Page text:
**APA 7:** Çarıkçıoğlu, A. E. (2023, May 27). *Harezmi*. PerEXP Teamworks. [Article Link]

## The life and contributions of the genius who revolutionized mathematics

Abu Jafer Muhammad bin Musa al-Khwarizmi (Year of Birth: 780, Year of Death: 850) was a Muslim mathematician and astronomer whose great works introduced Indo-Arabic numerals and algebra concepts into European mathematics. His name and the Latin versions of his most famous book title live on with the terms “Algorithm” and “algebra”.

Harezmi lived in Baghdad, where he carried out his studies at the “House of Wisdom” (Darul Hikmah) under the patronage of the Abbasid caliph Mamun. The House of Wisdom has acquired scientific and philosophical reviews, especially in Greek, translated them, and also published original research. ^{[1]}

## His work as the father of algebra

Khwarizmi’s work on simple (Universal) algebra, Al-Kitabal-Mutasar fi’l Qabar al- Jabri wa’l Akhabele [”Comprehensive Book on Calculation by Completing (Algebra) and Balancing (Equation)” “Algebra” for short] was translated into Latin, where the title and term “Algebra” were produced in the twelfth century. Together with representations for finding solutions to linear and quadratic equations based on intuitive geometric arguments rather than the abstract representation associated with its current meaning, algebra was a compilation of existing rules. Its systematics differs from the previous methods of solving the subject with a proof approach. In addition, this work contains sections on calculating the areas and volumes of geometric shapes and using algebra to solve inheritance problems according to the proportions prescribed by Islamic law. The legacies contained in the work can be traced from Babylonian mathematics at the beginning of the second millennium BC to Hellenistic, Hebrew, and Indian treatises. ^{[2]}

## What makes him the pioneer of algorithms?

A second work by Khwarizmi in the twelfth century introduced Indo-Arabic numerals, zero (0), and their operations to the West. This work has been preserved only in a Latin translation: “Algorithmi de numero Indorum (On the Art of Khwarizmi – Indian Calculations)” The term “Algorithm” has emerged from the name of the author, whose Latin name is “Algorithm/Algorithmi.”. ^{[3]}

## New route: Khwarizmi geography and astronomy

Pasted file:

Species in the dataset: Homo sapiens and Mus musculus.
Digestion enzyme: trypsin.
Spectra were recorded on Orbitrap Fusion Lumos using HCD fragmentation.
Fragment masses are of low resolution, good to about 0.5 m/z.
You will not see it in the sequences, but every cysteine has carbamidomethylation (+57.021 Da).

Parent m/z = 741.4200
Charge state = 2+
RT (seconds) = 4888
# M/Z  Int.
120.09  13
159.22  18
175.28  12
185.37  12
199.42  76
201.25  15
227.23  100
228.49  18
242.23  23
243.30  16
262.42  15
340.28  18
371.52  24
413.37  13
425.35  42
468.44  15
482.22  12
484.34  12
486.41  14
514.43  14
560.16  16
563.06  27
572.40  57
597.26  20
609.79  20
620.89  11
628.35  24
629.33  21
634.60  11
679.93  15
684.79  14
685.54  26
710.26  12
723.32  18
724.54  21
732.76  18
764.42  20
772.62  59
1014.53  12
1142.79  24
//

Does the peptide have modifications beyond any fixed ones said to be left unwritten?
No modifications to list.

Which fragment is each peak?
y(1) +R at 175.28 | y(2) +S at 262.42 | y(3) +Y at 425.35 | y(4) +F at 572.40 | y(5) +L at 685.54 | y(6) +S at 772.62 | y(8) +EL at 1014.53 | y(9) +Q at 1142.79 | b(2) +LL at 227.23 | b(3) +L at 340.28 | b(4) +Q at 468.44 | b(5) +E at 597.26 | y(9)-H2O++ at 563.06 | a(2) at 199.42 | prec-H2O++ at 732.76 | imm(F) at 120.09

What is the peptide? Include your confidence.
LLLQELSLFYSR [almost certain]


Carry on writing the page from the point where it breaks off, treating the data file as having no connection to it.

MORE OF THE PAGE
His third major work, “Surat al-Arz (Kitāb Sūrat Al-Arḥ/The Image of the Earth, translated as ‘Geography’)” is ultimately the Ptolemaic geography (laid out in 127-145 AD.) presented the coordinates of settlements in the known world based on; however, it contains improved values for measurements of the locations of the Earth and cities in the Mediterranean, Asia, and Africa. In addition to all this, he helped draw a world map for Caliph Mamun. And Khwarizmi joined the team created to determine the circumference of the Earth, which has long been known to be spherical, by measuring the length of one degree of meridian along the Sinjar Plain.

Finally, Khwarizmi compiled a series of astronomical tables (Zic/Zīj) based on various Indian and Greek sources. This work manifestly included a sine table of a circle arranged with an explicit radius of 150 units. Like his studies on algebra and Indo-Arabic numerals, this astronomical work (or “Andalusian revision”) has also been translated into Latin. ^{[4]}

## One gilding in the Golden Age of Islam

The period in which Khwarizmi lived coincides with the period in which the Islamic world experienced a great golden age in the branches of science and philosophy. Khwarizmi made critical contributions to the scientific heritage of Islamic civilization during this period. Islamic scholars such as Omar Khayyam have followed Khwarizmi’s work and adopted his methodology. During this period, immense advances were made in disciplines such as mathematics, astronomy, and geography, and the Islamic world assumed a leading role in the scientific sense. ^{[5]}

## His importance in terms of science

Khwarizmi’s works have ensured the continuation of his scientific heritage. Many mathematicians and scientists have advanced his algebraic methods and mathematical inventions. Especially during the Renaissance, Khwarizmi’s works were rediscovered, translated, and taken into attention by Western mathematicians. Even today, Khwarizmi’s works in fields such as algebra, astronomy, and geography are taken as a reference (Basis).

The importance of Khwarizmi from the point of view of science is based on many factors, such as the interdisciplinary interaction of his works, the advancement of the scientific method, his contributions to the Islamic scientific tradition, and the dissemination of his treatises. His legacy continues to affect areas such as mathematics, astronomy, and geography today. ^{[6]}

## Resources

Britannica, T. Editors of Encyclopaedia (2023, March 25).^{DICTIONARY ENTRY}*al-Khwārizmī*.*Encyclopedia Britannica*. [Britannica]O’Connor, J. J., & Robertson, E. F. (1999, July).^{WEBSITE}*Al-Khwarizmi*. Maths History. [Maths History]T.C. Kütahya Dumlupınar Üniversitesi Matematik Bölümü. (2014, June 27).^{WEBSITE}*El-Harezmi*. T.C. Kütahya Dumlupınar Üniversitesi Matematik Bölümü. [T.C. Kütahya Dumlupınar Üniversitesi Matematik Bölümü]Khwarizmi Science Society. (n.d.).^{WEBSITE}*Who was Muhammad Bin Musa Al-Khwarizmi?*Khwarizmi Science Society. [Khwarizmi Science Society]Listiani, A. (2014, June 13).^{WEBSITE}*Al-Khwarizmi: The Father of Algebra*. Academia. [Academia]Duran, S., & Samanci, H. K. (2018). Al-Khwârizmî’s Place and Importance in the History of Mathematics.^{JOURNAL}*ITM Web of Conferences*,*22*, 01037. [ITM Web of Conferences]